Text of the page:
I personally think Alomar should get in regardless, but to put him above other because you suspect he didn't use steroids in a time where everyone else was is wrong. It especially bugs me when they suggest that Ken Griffy Jr. was the only clean slugger of the era, how do they know that he wasn't using steroids? Logic would suggest that his statistics prove that he was using steroids, but until he or someone else admits that he was using we really can't say for sure one way or another.

  • January 3, 2011 at 8:34 pm

    Xave, in a way I feel bad for the voters because with each passing year, there is more and more steroid use speculation. What used to be a yes or no vote now has shades of grey. It's a moral dilemma that's going to get tougher and tougher as the years pass.

    Peter D, that's a great point and a question that only the BBWAA can answer. Personally, if there's no smoking gun, then there's no reason to believe that player used PED's.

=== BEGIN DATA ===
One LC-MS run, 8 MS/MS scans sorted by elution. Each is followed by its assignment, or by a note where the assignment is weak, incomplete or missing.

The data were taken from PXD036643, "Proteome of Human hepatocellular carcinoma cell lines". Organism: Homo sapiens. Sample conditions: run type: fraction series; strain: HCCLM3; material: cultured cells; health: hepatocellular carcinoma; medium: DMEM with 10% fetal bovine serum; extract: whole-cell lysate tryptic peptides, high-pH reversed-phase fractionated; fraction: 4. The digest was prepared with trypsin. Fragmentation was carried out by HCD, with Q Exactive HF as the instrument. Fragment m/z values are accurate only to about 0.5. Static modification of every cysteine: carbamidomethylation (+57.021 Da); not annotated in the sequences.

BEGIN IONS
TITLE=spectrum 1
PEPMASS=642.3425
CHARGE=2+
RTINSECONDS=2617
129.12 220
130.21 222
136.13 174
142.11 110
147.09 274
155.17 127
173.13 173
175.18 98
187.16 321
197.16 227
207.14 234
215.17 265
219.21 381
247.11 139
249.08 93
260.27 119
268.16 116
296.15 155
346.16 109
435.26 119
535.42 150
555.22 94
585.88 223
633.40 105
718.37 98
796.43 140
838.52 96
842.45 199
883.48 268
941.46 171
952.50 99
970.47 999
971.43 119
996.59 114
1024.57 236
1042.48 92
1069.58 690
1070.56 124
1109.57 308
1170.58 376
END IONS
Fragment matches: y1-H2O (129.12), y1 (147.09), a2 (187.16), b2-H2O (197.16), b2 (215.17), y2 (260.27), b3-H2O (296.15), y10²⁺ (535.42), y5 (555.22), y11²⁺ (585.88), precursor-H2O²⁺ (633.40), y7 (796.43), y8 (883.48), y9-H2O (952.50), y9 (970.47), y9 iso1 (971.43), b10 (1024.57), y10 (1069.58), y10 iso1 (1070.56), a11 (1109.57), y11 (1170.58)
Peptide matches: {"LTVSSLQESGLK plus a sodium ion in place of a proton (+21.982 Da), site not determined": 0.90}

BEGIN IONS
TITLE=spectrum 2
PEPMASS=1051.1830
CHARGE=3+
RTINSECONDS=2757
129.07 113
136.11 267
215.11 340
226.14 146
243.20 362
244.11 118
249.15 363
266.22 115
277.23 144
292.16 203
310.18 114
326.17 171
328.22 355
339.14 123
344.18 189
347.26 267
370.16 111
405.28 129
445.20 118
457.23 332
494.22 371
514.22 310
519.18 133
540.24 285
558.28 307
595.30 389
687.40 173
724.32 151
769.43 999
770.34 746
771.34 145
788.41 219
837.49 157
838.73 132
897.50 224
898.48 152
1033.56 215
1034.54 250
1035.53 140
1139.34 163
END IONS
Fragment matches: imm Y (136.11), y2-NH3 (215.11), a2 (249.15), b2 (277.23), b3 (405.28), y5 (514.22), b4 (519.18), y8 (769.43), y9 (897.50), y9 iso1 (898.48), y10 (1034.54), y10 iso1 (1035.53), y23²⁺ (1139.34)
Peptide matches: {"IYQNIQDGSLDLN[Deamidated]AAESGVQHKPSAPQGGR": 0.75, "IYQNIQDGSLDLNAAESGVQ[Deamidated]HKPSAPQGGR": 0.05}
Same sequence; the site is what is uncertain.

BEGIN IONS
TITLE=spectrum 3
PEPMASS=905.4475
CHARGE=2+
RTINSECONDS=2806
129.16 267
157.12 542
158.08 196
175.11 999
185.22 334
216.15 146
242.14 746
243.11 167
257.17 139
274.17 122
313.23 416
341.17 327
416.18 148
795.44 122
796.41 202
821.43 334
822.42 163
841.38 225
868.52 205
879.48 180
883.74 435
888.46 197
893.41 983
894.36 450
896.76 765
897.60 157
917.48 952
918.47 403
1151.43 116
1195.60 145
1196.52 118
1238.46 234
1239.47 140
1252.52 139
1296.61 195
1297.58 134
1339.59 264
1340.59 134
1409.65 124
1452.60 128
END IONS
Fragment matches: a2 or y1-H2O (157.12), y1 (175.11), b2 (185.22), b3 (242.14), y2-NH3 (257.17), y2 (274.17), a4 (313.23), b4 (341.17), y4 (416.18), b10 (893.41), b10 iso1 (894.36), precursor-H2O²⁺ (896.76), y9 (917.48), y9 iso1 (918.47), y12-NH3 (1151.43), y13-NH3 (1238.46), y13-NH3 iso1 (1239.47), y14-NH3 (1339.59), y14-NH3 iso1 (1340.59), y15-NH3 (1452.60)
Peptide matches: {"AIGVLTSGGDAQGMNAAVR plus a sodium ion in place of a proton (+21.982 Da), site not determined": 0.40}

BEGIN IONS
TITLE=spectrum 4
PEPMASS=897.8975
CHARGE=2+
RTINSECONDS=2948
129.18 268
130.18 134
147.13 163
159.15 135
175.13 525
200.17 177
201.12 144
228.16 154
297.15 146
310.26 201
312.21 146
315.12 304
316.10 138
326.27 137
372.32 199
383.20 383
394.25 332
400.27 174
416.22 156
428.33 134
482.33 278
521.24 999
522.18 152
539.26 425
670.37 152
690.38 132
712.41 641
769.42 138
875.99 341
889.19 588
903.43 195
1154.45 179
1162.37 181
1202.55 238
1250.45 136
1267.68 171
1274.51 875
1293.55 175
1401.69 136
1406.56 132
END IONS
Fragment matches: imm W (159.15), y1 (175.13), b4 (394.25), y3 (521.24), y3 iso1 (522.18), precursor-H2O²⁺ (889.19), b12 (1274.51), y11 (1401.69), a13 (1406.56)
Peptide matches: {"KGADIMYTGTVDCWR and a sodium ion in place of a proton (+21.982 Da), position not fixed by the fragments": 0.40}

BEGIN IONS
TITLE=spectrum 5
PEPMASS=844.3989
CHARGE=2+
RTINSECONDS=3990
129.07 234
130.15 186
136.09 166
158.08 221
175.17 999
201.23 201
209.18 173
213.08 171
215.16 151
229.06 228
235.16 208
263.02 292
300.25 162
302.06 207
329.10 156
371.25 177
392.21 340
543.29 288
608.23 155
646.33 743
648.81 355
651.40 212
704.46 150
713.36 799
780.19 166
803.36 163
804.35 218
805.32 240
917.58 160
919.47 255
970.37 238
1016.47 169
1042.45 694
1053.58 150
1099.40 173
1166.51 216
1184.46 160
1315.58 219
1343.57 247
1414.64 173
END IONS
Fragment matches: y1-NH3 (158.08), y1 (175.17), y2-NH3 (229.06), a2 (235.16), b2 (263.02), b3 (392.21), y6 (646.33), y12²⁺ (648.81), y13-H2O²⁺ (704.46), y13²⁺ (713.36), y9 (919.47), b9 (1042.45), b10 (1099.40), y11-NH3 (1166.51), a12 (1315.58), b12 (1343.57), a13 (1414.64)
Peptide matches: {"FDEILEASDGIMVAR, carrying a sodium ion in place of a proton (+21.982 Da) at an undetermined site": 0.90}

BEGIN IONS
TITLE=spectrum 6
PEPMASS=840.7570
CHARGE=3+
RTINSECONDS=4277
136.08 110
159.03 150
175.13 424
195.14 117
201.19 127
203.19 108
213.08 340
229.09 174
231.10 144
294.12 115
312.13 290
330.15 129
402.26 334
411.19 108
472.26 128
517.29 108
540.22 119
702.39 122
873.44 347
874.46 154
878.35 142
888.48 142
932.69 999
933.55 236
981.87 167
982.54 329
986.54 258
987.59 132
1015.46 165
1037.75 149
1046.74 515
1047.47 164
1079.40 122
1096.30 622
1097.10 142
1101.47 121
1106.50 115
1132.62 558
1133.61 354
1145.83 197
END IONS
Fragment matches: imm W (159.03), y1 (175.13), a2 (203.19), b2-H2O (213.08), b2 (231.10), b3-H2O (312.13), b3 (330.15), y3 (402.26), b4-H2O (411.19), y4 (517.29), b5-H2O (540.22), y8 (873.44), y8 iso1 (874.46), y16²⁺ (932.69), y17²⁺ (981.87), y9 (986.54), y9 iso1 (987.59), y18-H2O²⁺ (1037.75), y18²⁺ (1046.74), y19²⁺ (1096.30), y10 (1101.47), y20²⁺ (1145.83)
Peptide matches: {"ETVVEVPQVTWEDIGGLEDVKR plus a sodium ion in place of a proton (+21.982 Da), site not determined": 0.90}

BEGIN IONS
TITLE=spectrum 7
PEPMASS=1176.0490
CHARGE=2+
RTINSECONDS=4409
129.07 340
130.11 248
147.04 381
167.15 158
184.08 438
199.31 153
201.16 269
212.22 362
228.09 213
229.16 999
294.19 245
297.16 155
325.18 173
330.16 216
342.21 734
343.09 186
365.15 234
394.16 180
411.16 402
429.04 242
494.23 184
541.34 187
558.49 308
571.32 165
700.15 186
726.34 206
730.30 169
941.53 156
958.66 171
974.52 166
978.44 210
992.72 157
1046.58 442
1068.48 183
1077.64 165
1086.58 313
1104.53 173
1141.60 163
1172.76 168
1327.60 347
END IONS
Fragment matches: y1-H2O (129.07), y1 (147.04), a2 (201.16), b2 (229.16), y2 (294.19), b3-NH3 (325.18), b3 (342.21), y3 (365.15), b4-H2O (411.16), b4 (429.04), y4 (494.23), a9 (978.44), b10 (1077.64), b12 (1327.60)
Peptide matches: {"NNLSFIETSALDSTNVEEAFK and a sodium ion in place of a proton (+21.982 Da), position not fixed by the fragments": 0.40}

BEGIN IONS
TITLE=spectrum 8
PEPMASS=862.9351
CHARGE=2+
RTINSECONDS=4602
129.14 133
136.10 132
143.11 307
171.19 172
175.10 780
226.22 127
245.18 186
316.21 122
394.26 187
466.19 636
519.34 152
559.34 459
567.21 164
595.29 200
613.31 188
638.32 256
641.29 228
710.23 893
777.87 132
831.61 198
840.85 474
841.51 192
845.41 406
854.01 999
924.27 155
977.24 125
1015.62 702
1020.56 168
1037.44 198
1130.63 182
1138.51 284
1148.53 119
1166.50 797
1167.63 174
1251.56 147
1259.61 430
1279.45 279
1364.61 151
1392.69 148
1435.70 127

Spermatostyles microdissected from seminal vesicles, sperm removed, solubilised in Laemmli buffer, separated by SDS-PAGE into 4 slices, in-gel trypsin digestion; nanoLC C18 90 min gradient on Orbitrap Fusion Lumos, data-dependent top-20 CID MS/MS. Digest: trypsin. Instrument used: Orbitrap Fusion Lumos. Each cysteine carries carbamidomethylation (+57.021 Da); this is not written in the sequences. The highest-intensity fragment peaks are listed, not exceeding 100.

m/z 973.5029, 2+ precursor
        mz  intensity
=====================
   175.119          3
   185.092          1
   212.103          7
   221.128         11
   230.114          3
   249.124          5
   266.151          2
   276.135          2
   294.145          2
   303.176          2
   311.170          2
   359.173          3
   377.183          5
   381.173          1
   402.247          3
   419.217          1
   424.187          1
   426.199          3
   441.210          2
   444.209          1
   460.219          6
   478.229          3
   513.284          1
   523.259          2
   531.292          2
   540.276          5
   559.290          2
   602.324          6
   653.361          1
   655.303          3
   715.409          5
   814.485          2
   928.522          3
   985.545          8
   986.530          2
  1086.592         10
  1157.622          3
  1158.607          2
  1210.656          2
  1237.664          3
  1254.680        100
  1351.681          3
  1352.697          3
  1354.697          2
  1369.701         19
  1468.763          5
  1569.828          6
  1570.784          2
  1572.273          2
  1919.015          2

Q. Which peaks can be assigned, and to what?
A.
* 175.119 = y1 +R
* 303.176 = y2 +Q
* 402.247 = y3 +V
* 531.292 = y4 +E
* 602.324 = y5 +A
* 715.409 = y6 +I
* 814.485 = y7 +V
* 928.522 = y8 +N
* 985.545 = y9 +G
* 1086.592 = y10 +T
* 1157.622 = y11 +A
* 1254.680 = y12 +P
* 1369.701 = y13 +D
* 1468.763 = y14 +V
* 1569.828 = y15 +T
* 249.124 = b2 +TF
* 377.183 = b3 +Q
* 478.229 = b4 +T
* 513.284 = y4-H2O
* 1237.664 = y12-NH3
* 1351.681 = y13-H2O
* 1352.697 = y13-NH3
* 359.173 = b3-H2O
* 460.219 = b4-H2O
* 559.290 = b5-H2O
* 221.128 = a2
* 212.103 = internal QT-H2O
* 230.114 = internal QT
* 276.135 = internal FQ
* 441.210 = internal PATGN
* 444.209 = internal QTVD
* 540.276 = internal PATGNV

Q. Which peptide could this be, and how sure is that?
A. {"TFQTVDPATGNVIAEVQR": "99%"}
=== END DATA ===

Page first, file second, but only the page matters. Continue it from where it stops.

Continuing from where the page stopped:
And that's the thing: we'll never ever truly know the truth, unless players come out and admit it.

  • January 3, 2011 at 8:42 pm

    I'll be very surprised if Alomar doesn't get in this year. It's kind of beyond debating. Like, at all.

  • January 3, 2011 at 9:56 pm

    Holy crap, I didn't recognize him from the picture for the video link! I thought it was his dad! I'm feeling very old now.

  • January 4, 2011 at 4:22 am

    Mattt, it's pretty much a given, but you never know! I'll keep my fingers crossed just in case.

    Anon, he's only 42 and I only hope I look as young as Robbie does when I get to be that age.